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This Valentine’s Day, Send a Letter #ToImmigrantsWithLove

Artwork by Jess X. Snow and Roger Peet for the #ToImmigrantsWithLove campaign. Courtesy of Welcome.us

This Valentine's Day, two non-profit organizations are hoping you'll write your love letters to immigrants.

Immigration advocacy groups Define American and Welcome.us have partnered to launch a new campaign, #ToImmigrantsWithLove, as a way to encourage people to show support for immigrant communities around the United States.

The campaign asks people to write letters to immigrant friends, neighbors, classmates, and coworkers in a show of solidarity and share their recorded or handwritten letters on social media using the hash tag #ToImmigrantsWithLove.

Celebrity participants of the campaign include Reza Aslan, Russell Simmons, José Andrés, Max Levchin, Amy Schumer, and Constance Wu.

"This campaign comes at a crucial time not only for millions of immigrants who call America home, but for the millions more whose lives are connected to ours," Jose Antonio Vargas, an immigration rights activist and founder of Define American, said in a statement. "We are an immigrant nation and we love our immigrants. Let's show it."

Jess X. Snow, a queer Asian-American multidisciplinary artist provided some of the artwork for the campaign in collaboration with Roger Peet, a fellow member of artist co-operative Justseeds. She became involved with the campaign when her friend, Hemly Ordonez, who helped organize it, brought the idea up to her.

Snow, who is a first-generation Chinese American, said art and activism stems from her own personal journey of coming to America. Her parents emigrated from Nanchang, China to Canada after the Tiananmen Square Massacre in 1989. When she was 6 years old, Snow and her mother migrated to the U.S. shortly after her parents' divorce.

"After my parents' divorce, and my journey to the U.S. I developed a stutter so I wasn't able to speak," Snow told NBC News. "Art became my way of healing and communication. The imagination that painting and poetry gave me was the only way I could bridge the distance between my mother and father, their separation from a homeland, and the canyon between the many homes I was forced to move away from."

"It took nine years for us to get green card status in the U.S., and during that time I moved around eight times due to my mother losing her jobs and finding new ones," she added. "Art was the only way I could seek stability when the concept of home was impermanent and constantly changing all around me."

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It was just within the last two years, Snow said, that she realized her passion was creating art that focused on uplifting immigrants. She began to connect with migrant poets and artists, which led to her doing work for CultureStrike, a national migrant justice organization, where she provided art for their "Visions from the Inside" campaign. Since then, she has spoken at various universities, including at a TEDx conference at the City University of New York where she told her own migration story.

An illustration by Jess X Snow for CultureStrike Jess X Snow

"A lot my work is inspired by the fact that migration is natural and has been happening on the Earth for millions of years," Snow said. "For birds, dinosaurs, seeds, and the first thousands of years of human life, migration has been a vital part of life on Earth. Only in the recent millennium and rise of empire, has it become criminalized and stopped by borders. My work is about how migration and movement is essential to the preservation and balance of our planet.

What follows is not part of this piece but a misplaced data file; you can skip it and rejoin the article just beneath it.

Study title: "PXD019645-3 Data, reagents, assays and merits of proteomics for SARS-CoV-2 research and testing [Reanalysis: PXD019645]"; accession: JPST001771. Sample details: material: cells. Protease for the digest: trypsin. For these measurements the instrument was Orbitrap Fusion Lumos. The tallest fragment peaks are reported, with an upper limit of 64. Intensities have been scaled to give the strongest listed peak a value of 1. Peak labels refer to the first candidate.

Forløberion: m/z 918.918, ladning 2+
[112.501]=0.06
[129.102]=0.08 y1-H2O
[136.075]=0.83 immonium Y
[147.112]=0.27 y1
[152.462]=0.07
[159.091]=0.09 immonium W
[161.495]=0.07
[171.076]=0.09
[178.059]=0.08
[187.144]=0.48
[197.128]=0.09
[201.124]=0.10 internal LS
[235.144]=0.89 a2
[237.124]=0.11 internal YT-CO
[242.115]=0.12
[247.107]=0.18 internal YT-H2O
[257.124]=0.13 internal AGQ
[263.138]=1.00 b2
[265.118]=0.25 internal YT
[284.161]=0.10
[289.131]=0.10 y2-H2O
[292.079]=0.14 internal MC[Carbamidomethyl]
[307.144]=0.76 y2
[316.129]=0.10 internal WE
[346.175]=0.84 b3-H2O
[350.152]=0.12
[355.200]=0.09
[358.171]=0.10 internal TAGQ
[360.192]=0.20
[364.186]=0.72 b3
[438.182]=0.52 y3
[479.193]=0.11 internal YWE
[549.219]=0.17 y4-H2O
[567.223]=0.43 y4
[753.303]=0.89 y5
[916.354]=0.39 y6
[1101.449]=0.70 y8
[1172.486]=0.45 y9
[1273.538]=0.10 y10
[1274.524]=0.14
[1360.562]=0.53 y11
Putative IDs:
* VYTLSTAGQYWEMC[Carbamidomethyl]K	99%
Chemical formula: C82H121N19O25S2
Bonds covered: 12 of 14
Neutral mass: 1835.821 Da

In one of the pieces of art that she and Peet designed for the campaign, Snow said Peet created the Statue of Liberty's torch and the hummingbirds, while she drew an immigrant family.

"Welcome.us wanted to show these immigrants were people who have already migrated to the US and so we wanted it to be a universally identifiable symbol to show they are in America," Snow said. "Even though the many challenges migrants face such as deportations, detention, separation from family members and racial profiling contradicts the liberty and freedom that [the torch] is supposed to represent, Roger wanted to create an image that could still bring to light the dreams of freedom that are driving people to come here. He believes art can urge the United States to strive toward those ideals."

Snow varied the skin colors of the family she drew to make clear that it is an immigrant family of color, she said. She also focused on a mother on her child, in an ode to her own mother.

"I would not be here if it weren't for [my mother] and her unstoppable love," she said. "The love of mothers is a driving force in keeping immigrant families together and they are extremely underrepresented in mainstream narratives of migration."

Snow hopes the #ToImmigrantsWithLove campaign can inspire people who are not immigrants to become allies to them. "I want allies to question what their roles can be in empowering their immigrant neighbors," Snow said. "It is becoming more clear that migrants cannot be advocating for our rights alone. For allies, maybe that means hiring more immigrant artists, protecting undocumented people and refugees, making sure families at risk of deportations have lawyers and fees covered, preserving sanctuary cities, or educating their own peers to become allies."

"I think sometimes people think being in solidarity means telling stories of migrants for them, but I think the best way to be an ally is to use your privilege to empower or support the people most vulnerable and affected by the recent legislations," she continued. "Perhaps allies can create more spaces and opportunities for migrants to tell their own stories with grace."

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